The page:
In the methods of the invention, amyloid formation, deposition, accumulation and/or persistence in a subject is inhibited by administrating glucose pentasulfate, a pharmaceutically acceptable salt thereof, or related derivatives thereof, in a therapeutic dosage to the subject. The term subject is intended to include living organisms in which amyloidosis can occur. Examples of subjects include humans, monkeys, cows, dogs, sheep, cats, mice, rats, and transgenic species thereof. Administration of the compositions of the present invention to a subject to be treated can be carried out using known procedures, at dosages and for periods of time effective to inhibit amyloidosis in the subject. An effective amount of the therapeutic compound necessary to achieve a therapeutic effect may vary according to factors such as the amount of amyloid already deposited at the organ or tissue site in the subject, the age, sex and weight of the subject, and the ability of the therapeutic compound to inhibit amyloid formation, deposition, accumulation, persistence, and/or to cause dissolution of pre-formed amyloid in the subject. Dosage regimens can therefore be adjusted to provide the optimum therapeutic response. For example, several divided doses may be administered daily or the dose may be proportionally reduced as indicated by the needs of the therapeutic situation. A non-limiting example of an effective dose range for glucose pentasulfate, a pharmaceutically acceptable salt thereof, or related derivatives thereof, is between 5 and 500 mg/kg of body weight/per day.

Different modes of delivery of glucose pentasulfate, a pharmaceutically acceptable salt thereof, or related derivatives thereof, may be used. Accordingly, a preferred route of administration is oral administration. Alternatively, glucose pentasulfate, a pharmaceutically acceptable salt thereof, or related derivatives thereof, may be administered by other suitable routes such as subcutaneous, intravenous, intraperitoneal, all routes administered by injection. Depending on the route of administration, the active compound may be coated in a material to protect the compound from the action of acids and other natural conditions which may inactivate the compound.

To administer glucose pentasulfate, a pharmaceutically acceptable salt thereof, or related derivatives thereof, it may be necessary to coat the compound with, or co-administer the compound with, a material to prevent its activation. For example, the therapeutic compound may be administered to a subject in an appropriate carrier, for example, liposomes or a diluent. Pharmaceutically acceptable diluents include saline and aqueous buffer solutions. Liposomes include water-in-oil-in-water CGF emulsions as well as conventional liposomes.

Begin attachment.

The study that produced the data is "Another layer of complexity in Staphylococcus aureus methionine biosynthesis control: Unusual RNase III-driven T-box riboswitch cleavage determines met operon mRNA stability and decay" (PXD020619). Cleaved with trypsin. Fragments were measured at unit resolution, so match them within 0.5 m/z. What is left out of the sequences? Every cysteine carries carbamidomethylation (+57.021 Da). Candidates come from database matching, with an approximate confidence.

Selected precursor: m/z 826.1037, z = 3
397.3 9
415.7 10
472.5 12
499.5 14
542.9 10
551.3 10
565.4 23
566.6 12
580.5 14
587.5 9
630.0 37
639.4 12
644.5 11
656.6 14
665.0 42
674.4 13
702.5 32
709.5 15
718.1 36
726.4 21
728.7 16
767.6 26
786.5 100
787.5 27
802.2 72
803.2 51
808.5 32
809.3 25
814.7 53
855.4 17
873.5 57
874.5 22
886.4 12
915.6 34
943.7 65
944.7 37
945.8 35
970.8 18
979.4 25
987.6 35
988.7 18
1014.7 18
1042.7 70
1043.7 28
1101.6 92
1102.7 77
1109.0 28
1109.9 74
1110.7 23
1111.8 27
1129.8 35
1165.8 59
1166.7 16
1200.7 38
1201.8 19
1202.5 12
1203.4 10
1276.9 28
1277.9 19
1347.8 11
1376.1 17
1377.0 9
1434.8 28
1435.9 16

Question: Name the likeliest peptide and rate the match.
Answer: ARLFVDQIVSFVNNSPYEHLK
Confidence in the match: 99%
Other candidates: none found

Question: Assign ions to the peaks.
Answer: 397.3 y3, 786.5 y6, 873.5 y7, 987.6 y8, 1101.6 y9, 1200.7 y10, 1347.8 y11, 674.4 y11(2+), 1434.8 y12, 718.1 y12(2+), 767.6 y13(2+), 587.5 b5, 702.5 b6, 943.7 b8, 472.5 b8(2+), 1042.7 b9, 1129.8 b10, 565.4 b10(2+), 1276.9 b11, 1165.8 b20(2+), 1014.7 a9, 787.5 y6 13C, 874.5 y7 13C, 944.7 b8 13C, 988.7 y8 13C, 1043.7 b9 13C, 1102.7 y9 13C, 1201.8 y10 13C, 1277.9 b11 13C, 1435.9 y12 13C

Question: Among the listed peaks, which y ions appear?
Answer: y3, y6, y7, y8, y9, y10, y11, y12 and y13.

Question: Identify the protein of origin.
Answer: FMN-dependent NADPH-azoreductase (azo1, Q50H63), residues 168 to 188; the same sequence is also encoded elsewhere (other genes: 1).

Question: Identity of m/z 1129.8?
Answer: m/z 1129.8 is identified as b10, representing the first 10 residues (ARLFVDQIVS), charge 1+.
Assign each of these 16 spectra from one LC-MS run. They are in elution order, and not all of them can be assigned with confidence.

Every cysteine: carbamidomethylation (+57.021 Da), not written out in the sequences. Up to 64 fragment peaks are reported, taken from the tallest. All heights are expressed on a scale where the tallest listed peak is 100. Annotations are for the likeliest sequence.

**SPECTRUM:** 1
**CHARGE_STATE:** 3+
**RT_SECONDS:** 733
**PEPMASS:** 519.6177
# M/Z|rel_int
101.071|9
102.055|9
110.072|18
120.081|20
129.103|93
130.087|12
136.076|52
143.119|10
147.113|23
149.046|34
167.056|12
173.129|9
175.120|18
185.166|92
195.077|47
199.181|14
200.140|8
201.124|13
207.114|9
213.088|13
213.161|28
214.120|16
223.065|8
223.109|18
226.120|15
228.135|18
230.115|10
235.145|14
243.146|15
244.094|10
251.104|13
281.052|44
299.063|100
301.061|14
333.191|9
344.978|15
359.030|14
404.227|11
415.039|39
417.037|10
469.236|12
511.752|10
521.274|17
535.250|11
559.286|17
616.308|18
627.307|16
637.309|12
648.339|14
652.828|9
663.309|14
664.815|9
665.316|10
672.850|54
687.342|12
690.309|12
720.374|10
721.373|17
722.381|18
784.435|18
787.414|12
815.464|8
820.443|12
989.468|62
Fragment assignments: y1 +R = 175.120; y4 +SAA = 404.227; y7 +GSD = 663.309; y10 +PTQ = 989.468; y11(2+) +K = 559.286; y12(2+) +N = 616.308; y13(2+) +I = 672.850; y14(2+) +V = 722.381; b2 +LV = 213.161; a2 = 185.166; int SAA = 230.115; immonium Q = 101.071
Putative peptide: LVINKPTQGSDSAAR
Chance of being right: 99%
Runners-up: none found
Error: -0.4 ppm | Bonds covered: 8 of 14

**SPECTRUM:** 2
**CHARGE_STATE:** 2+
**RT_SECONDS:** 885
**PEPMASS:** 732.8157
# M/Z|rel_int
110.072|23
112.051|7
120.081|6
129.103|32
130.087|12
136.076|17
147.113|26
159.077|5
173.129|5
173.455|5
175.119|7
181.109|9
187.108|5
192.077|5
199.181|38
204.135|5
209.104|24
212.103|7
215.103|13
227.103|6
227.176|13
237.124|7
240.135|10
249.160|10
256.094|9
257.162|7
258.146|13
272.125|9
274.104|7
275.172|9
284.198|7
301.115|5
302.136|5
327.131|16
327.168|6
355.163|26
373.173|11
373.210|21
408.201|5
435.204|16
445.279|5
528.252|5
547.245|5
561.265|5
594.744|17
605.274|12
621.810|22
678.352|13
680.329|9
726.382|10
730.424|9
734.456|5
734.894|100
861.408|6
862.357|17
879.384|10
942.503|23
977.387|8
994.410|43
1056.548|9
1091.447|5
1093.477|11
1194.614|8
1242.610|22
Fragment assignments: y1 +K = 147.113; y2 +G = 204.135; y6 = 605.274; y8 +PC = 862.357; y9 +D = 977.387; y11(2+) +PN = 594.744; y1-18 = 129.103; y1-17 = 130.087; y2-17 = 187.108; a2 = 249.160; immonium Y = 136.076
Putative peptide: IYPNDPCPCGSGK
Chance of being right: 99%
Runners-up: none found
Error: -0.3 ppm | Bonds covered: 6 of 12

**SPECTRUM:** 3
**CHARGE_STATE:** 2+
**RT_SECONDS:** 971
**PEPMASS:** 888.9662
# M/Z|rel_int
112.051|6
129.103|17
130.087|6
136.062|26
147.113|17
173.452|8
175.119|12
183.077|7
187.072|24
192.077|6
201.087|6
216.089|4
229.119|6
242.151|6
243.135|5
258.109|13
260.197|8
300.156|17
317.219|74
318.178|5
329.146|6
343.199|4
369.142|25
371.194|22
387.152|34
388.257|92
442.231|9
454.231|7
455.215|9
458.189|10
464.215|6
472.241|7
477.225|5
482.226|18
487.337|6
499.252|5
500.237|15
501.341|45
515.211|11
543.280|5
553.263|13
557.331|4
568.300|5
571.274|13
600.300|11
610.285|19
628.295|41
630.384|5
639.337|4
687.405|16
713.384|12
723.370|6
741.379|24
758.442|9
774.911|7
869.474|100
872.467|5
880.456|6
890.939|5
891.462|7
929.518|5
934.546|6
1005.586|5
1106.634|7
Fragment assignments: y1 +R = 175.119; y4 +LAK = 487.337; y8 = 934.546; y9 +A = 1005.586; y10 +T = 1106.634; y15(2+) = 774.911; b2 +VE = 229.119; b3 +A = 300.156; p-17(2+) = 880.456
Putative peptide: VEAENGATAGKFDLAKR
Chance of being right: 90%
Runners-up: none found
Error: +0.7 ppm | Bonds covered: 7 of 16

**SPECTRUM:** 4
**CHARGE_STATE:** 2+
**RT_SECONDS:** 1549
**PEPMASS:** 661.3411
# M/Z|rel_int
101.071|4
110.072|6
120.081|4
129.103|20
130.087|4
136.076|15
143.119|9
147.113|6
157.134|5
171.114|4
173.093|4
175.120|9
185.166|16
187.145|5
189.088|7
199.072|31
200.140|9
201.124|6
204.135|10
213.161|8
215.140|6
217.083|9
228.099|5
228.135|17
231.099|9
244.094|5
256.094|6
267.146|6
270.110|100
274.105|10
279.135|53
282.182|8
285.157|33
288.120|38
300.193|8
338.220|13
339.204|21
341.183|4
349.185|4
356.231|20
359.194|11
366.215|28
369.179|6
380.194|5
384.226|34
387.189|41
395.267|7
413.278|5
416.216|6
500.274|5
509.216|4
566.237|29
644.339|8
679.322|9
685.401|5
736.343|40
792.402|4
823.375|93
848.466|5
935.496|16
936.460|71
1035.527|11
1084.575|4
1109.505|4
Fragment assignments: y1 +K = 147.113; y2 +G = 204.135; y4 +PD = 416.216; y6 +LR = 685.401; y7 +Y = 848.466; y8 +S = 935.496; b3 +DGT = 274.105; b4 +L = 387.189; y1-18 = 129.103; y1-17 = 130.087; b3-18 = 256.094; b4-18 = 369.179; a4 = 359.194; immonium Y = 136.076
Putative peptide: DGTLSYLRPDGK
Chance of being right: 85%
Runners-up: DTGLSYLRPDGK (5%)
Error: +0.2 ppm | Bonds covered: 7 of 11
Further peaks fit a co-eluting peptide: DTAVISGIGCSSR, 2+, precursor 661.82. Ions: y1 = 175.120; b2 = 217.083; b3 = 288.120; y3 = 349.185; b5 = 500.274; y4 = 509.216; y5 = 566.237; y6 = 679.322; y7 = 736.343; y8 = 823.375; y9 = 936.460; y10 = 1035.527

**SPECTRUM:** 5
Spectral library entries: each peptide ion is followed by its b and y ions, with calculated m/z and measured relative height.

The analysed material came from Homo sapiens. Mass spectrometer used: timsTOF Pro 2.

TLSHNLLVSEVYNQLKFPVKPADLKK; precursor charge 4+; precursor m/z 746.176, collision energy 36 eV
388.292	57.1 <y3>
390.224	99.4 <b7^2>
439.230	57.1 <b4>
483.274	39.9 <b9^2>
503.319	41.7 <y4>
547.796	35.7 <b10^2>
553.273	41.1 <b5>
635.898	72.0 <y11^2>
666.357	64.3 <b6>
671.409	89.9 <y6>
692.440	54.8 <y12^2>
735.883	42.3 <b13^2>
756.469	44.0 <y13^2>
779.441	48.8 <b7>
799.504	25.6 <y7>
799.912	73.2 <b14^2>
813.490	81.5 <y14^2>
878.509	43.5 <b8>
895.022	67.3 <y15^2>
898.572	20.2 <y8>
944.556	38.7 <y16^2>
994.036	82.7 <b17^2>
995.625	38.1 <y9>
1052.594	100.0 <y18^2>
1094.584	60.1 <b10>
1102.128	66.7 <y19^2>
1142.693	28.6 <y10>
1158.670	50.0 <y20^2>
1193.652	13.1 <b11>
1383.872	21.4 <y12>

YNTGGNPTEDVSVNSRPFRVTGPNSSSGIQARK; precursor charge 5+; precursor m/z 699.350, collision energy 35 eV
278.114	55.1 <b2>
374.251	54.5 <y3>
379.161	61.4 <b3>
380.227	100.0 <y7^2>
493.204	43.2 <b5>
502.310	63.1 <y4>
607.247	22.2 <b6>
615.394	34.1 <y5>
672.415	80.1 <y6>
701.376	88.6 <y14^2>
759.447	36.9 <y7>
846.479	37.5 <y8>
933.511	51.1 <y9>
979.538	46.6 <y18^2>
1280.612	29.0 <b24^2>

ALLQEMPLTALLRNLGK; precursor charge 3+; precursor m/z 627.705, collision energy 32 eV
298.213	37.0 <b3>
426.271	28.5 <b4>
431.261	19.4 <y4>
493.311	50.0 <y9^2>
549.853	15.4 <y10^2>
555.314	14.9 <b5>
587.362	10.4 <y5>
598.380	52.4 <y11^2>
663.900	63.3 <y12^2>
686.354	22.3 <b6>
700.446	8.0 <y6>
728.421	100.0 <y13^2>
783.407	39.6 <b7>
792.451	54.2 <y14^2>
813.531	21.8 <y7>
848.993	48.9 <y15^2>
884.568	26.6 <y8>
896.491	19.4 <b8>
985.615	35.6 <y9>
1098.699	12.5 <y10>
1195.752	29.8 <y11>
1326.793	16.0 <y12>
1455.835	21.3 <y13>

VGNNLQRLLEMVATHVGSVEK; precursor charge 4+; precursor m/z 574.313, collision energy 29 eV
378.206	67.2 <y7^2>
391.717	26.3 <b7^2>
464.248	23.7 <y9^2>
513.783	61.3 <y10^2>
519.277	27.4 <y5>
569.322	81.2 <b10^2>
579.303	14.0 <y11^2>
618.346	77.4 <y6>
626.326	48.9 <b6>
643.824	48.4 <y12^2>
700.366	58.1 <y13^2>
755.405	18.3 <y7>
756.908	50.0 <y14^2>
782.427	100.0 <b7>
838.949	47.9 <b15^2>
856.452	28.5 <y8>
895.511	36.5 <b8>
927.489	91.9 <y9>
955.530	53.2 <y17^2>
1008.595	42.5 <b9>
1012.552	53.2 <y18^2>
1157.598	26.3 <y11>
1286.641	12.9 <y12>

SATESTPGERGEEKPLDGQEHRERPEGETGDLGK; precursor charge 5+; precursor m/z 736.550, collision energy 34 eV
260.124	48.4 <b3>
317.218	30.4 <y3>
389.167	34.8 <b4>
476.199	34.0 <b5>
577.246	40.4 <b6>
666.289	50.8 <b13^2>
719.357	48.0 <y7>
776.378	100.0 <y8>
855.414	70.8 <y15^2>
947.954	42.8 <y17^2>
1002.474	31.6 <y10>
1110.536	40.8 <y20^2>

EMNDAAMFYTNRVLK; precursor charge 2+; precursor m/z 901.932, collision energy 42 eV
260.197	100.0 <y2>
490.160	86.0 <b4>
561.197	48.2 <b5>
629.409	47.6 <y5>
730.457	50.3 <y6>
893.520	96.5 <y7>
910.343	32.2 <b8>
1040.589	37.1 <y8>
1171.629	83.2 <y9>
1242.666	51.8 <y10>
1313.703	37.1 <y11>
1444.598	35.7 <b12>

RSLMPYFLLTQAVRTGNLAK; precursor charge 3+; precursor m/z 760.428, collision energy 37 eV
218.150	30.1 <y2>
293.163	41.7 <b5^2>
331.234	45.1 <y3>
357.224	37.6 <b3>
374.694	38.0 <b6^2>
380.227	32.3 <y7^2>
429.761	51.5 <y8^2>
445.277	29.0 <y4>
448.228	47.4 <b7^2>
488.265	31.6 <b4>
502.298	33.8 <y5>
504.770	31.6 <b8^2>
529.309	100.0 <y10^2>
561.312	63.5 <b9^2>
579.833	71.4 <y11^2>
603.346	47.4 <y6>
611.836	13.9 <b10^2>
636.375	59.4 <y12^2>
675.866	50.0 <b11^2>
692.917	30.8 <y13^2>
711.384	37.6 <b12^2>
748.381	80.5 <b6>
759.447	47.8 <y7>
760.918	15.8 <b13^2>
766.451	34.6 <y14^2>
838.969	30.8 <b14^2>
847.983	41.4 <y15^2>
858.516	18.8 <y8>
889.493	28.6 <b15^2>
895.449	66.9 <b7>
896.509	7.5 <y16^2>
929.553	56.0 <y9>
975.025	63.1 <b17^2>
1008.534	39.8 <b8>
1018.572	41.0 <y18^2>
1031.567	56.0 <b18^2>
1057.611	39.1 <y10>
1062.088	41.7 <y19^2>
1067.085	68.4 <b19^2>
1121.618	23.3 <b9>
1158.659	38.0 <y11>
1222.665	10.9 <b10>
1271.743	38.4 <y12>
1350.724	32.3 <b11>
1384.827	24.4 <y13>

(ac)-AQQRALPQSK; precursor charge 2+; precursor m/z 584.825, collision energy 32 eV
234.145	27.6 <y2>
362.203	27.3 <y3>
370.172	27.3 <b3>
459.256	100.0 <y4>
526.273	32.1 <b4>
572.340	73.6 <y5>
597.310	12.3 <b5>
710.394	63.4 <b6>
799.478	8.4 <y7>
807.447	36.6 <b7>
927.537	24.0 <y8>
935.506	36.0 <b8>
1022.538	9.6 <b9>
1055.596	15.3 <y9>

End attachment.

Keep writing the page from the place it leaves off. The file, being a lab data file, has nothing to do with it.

The glucose pentasulfate, a pharmaceutically acceptable salt thereof, or related derivatives thereof, may also be administered parenterally or intraperitoneally. Dispersions can be prepared in glycerol, liquid polyethylene glycols, and mixtures thereof and in oils. Under ordinary conditions of storage and use, these preparations may contain a preservative to prevent the growth of microorganisms.

Pharmaceutical compositions suitable for injectable use include sterile aqueous solutions or dispersions and sterile powders for the preparation of sterile injectable solutions or dispersion. In all cases, the composition must be sterile and must be fluid to the extent that easy use in the syringe exists. It must be stable under the conditions of manufacture and storage and must be preserved against the contaminating action of microorganisms such as bacteria and fungi. The vehicle can be a solvent or dispersion medium containing, for example, water, ethanol, polyol (for example glycerol, propylene glycol, and liquid polyethylene glycol, and the like), suitable mixtures thereof, and vegetable oils. The proper fluidity can be maintained, for example, by the use of a coating such as lecithin, by the maintenance of the required particle size in the case of dispersion and by the use of surfactants. Prevention of the action of microorganisms can be achieved by various antibacterial and antifungal agents, for example, prabens, chlorobutanol, phenol, ascorbic acid, thimerosal, and the like. In many cases, it will be preferable to include isotonic agents, for example, sugars, sodium chloride, or polyalcohols such as mannitol and sorbitol, in the composition. Prolonged absorption of the injectable compositions can be brought about by including in the composition an agent which delays absorption, for example, aluminum monostearate or gelatin.

Sterile injectable solutions can be prepared by incorporating the therapeutic compound in the required amount in an appropriate solvent with one or a combination of ingredients enumerated above, as required, followed by filtered sterilization. Generally, dispersions are prepared by incorporating the therapeutic compound into a sterile vehicle which contains a basic dispersion medium and the required other ingredients from those enumerated above. In the case of sterile powders for the preparation of sterile injectable solutions, the preferred methods of preparation are vacuum drying and freeze-drying which yields a powder of the therapeutic agent plus any desired ingredients from a previously sterile-filtered solution thereof.